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Georgia duo expected to get high draft calls

ATHENS, Ga. -- Sometime Thursday, Georgia shortstop Gordon Beckham and closer Josh Fields will become much richer than their teammates, as both players are expected to be selected among the first 25 picks in the amateur baseball draft.

Less than 24 hours later, Beckham and Fields will have to turn their attention to North Carolina State, the Bulldogs' opponent in this weekend's Athens Super Regional at Foley Field. The winner of the best-of-three series will advance to the College World Series in Omaha, Neb.

The amateur draft is a dilemma facing many college baseball teams this week. Georgia figures to be hit harder than most, however, with as many as four juniors and seven incoming freshmen projected to be drafted.

"It's just bad timing," Georgia coach David Perno said. "I kind of wanted it to be on Tuesday, when it's always happened in the past. It's never perfect timing. But I trust these kids and know their minds are in the right places and their hearts are in the right places. They can't control it."

If Beckham and Fields are selected in the first round as expected, it will be the first time since 1987 that Georgia has had two first-rounders in the same year. In 1987, Derek Lilliquist was chosen No. 6 by the Atlanta Braves and Chris Carpenter was selected No. 14 by the St. Louis Cardinals. They were drafted after helping Georgia reach the College World Series for the first time.

Beckham and Fields insist they are focused on nothing more than helping the Bulldogs reach Omaha for the fourth time in eight seasons. Georgia, the national No. 8 seed, won its only national championship in baseball in 1990.

"I don't think [the draft] is a distraction," Beckham said. "I think the fact it's getting done before the super regional is good. You get it over with. I'm excited. Everybody who is going to get drafted has worked really hard."

Few players have worked harder than Beckham, a junior who wasn't drafted in 2005 after graduating from the Westminster School in Atlanta. He hit .280 as a freshman on the 2006 Georgia team that went to Omaha and hit .307 last season.

This year, Beckham was named SEC player of the year and is among the finalists for the Golden Spikes Award, which goes to the top player in college baseball. He hit a team-best .397 and set school single-season records with 24 homers and 85 runs scored.

ESPN.com baseball analyst Keith Law projects Beckham as the eighth-best player available in the draft. Baseball America rates Beckham as the No. 6 prospect.

"He's a great kid, and he's got so much going for him," Perno said. "It's been special to watch him grow and mature. It's a unique situation. Everything about this season, including the timing of it, couldn't be better. I always knew he was special, but he just hadn't put up special numbers."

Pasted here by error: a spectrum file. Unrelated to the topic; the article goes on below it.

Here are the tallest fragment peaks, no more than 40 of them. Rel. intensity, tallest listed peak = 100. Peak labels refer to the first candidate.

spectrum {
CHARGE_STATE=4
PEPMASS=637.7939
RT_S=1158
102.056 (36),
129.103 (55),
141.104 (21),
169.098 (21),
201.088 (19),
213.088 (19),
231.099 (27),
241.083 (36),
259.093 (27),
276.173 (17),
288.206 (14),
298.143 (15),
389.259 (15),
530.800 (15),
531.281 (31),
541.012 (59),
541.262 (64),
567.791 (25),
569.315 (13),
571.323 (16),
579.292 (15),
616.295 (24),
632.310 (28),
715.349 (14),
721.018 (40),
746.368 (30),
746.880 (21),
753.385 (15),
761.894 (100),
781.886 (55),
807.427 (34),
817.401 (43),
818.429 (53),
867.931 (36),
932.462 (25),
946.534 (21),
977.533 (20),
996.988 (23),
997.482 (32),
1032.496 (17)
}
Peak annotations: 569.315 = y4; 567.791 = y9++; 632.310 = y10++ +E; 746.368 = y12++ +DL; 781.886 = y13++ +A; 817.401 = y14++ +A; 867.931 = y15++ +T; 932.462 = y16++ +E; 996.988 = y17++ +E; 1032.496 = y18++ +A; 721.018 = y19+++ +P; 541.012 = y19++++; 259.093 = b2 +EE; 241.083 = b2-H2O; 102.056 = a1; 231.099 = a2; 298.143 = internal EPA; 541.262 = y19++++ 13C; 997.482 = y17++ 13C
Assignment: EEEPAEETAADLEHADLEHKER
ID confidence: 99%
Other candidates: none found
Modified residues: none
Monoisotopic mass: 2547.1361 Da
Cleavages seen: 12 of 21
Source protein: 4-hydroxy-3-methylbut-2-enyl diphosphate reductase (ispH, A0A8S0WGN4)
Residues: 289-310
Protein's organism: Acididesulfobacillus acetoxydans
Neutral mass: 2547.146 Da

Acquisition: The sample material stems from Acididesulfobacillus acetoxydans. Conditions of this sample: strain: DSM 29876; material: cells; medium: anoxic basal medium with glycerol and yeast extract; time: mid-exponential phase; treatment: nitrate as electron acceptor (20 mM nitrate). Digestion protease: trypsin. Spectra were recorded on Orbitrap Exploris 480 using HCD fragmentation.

Fields, a home-grown product from Prince Avenue Christian School in Athens, has long been regarded as a special player, even after struggling mightily as a junior in 2007. After 15 saves and a 1.80 ERA as a sophomore in 2006, Fields struggled with a 1-6 record and 4.46 ERA last season. The Braves still selected him in the second round (69th overall) of the 2007 draft. But Fields never agreed to contract terms and returned to Georgia for his senior season.

He has bounced back in a big way this season, with a school-record 16 saves and 2.27 ERA. He was named the SEC pitcher of the year, and opponents hit only .112 against him. He didn't allow an earned run in his first 22 appearances this season.

Law rates Fields as the 16th-best prospect in the draft and projects he'll be selected by the Detroit Tigers with the No. 21 pick.

"I've been thinking about the draft a little bit more, but I still don't know what's going to happen," Fields said. "Baseball is nothing but business, and it's everybody looking out for themselves. You can't take anything personal."

Senior third baseman Ryan Peisel (.332, eight homers, 46 RBIs) and right fielder Matt Olson (.333, eight homers, 41 RBIs) also might be drafted. Olson, who had 18 hits in five games of the Athens Regional, wasn't considered a draft prospect until recently.

"If someone doesn't take Olson, I don't know what he needs to do," Perno said.

Perno also fears each of his team's three junior starting pitchers might be drafted in high rounds. Stephen Dodson (5-4, 4.41 ERA), Trevor Holder (7-4, 4.60) and Nathan Moreau (4-2, 4.93) combined to start 43 of Georgia's 62 games this season.

Four Georgia signees might be drafted among the first 100 selections. Left-handed pitcher Brett DeVall of Niceville, Fla., is ranked the No. 33 prospect in the draft by Baseball America. Right-handed pitcher Zeke Spruill of Marietta, Ga., is ranked No. 66, and outfielder Zach Cone of Lilburn, Ga., is rated No. 80. Outfielder Xavier Avery, who signed to play football for the Bulldogs, is ranked No. 59.

Perno believes the amateur draft might have affected his current players near the end of the regular season, when Georgia lost two of three games to Alabama in its last SEC series and then went 0-2 in the SEC tournament in Hoover, Ala.

But he is confident his team will be ready to play the Wolfpack with a trip to the College World Series at stake.

"I think it did hurt us the last two weeks, when we were scuffling and fighting to get things back together," Perno said. "Now, we're saying, 'Hey, let's play for each other.' That's how we won the SEC [regular-season championship]. We'll be ready to play. We've just got too many guys who have been to Omaha and want to go back."

Mark Schlabach covers college football and men's college basketball for ESPN.com. You can contact him at schlabachma@yahoo.com.